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The Serpent Handlers: Three Families and Their Faith

Fred Brown and Jeanne McDonald

John F. Blair, Publisher
978-0-89587-352-1
$15.95 paperback
6 x 9    
356 pages
black-and-white photos throughout
Published in 2007

“And those signs shall follow them that believe; In my name shall they cast out devils; they shall speak with new tongues; They shall take up serpents; and if they drink any deadly thing, it shall not hurt them; they shall lay hands on the sick, and they shall recover.”

The believers who take Mark 16: 17–18 as a central tenet of their faith call themselves Signs Followers. Their churches are located mainly in the southern Appalachians, though people practice the faith in nearly every state.

Previous accounts of the Signs Followers have focused on the sensational aspects of the religion: picking up poisonous snakes, drinking strychnine, handling fire, speaking in tongues, healing the sick, casting out devils. The believers are accustomed to being called charlatans, to being mocked for a lack of education, and to having governments try to restrict their religious freedom.

The Serpent Handlers allows the Signs Followers to speak for themselves. It focuses on three families—the Brown family of Tennessee, the Coots family of Kentucky, and the Elkins family of West Virginia—each of which goes back several generations in the faith. The interviewees, both men and women, tell personal stories about their involvement in the church, the community, and family life. They tell how the Bible compels them to put their lives on the line by taking up snakes, and what it feels like to do so.

The Serpent Handlers seeks to record and preserve the customs and way of life of the Signs Followers. What emerges is a portrait of a group of people with deep faith and unshakeable convictions.

Awards:

  • Winner of the Harry Caudill Award for Journalistic Reporting
  • Finalist in Religion from Benjamin Franklin Awards
  • Finalist in Religion from IPPY Awards

Praise:

“Husband-and-wife team Brown and McDonald here introduce readers to the Elkinses of West Virginia, the Browns of Tennessee, and the Cootses of Kentucky. The book provides a fascinating foray into the life of these faithful snake-handling families. Especially absorbing are discussions of the miraculous healing of Gregory Coots's eye, which was damaged by gunshot when he was six years old; the poignant story of matriarch Barbara Robinson Elkins's 23-year-old daughter, Columbia, dying of a snakebite wound; and Joe Robert Elkins's testimony that he once died of a snakebite wound, ascended to the ‘most beautifuliest place I ever seen’ and was brought back to life because God listened to the earnest pleadings of his fellow church members. Interspersed throughout Brown and McDonald's analysis are passages, drawn from interviews, in which the snake handlers speak for themselves; these sections, without question, are the richest in the book.” —Publishers Weekly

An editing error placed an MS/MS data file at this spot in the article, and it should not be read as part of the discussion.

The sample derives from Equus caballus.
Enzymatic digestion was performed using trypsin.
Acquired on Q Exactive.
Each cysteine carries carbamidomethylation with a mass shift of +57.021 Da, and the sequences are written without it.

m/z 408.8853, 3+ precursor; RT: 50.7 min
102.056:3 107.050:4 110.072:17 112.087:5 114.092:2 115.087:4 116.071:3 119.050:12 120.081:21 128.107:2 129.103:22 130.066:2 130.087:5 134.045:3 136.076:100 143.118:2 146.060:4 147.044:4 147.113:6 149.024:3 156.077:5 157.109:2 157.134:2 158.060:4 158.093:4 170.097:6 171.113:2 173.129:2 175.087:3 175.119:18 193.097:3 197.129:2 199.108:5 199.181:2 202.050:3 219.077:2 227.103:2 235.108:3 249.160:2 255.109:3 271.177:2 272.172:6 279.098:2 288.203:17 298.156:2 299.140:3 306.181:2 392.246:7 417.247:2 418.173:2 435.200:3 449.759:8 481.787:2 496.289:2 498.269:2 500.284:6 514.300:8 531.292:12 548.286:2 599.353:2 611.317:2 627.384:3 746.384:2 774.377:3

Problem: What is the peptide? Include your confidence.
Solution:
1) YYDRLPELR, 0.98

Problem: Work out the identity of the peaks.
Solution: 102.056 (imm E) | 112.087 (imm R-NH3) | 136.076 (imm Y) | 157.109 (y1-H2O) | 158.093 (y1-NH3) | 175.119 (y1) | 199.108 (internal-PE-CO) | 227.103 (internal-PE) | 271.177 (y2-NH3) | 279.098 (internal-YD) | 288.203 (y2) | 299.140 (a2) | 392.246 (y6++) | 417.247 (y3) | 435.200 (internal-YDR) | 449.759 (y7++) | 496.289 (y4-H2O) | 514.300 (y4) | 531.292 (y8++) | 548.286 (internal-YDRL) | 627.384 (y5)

“While snake-handling Christians, called sign followers, have been the subject of periodic media attention, they have rarely been allowed to tell their own stories without editorial comment. Brown and McDonald (coauthors of Growing Up Southern) have interviewed members of three families to create a clear picture of these believers. The text derives from taped interviews, and each of the participants was allowed to read and approve the final text to eliminate misconceptions or errors. What results is a remarkably unbiased presentation that avoids sensationalism while offering a vivid glimpse into the lives and beliefs of these people. Though the authors present the historic and doctrinal background of the sect, the most important part of the book is its firsthand accounts. Neither charlatans nor lunatics, the sign followers have intense faith and absolute conviction, and their readiness to die for their beliefs is impressive. A real insight into this unusual aspect of American religion, this book is recommended for academic and public libraries.” —Library Journal
The Serpent Handlers: Three Families and Their Faith tells the stories of three families of the Signs Followers faith—a branch of Christianity originating in 1910, whose members take Mark 16: 17–18 as a central tenet of their belief. Known for the sensational aspects of their belief—picking up poisonous snakes, drinking strychnine, and speaking in tongues—Signs Followers have often been negatively portrayed by the media. Journalist Fred Brown earned their trust through longstanding respect, and offers The Serpent Handlers as a counterbalance. Great pains have been taking to present the stories of the serpent handlers in their own words, without extraneous editorializing, though each individual's memoir is prefaced with a summary of who he or she is and his or her role in the movement. A must-read primary source highly recommended for anyone interested in learning more about Signs Followers and their faith.”
Midwest Book Review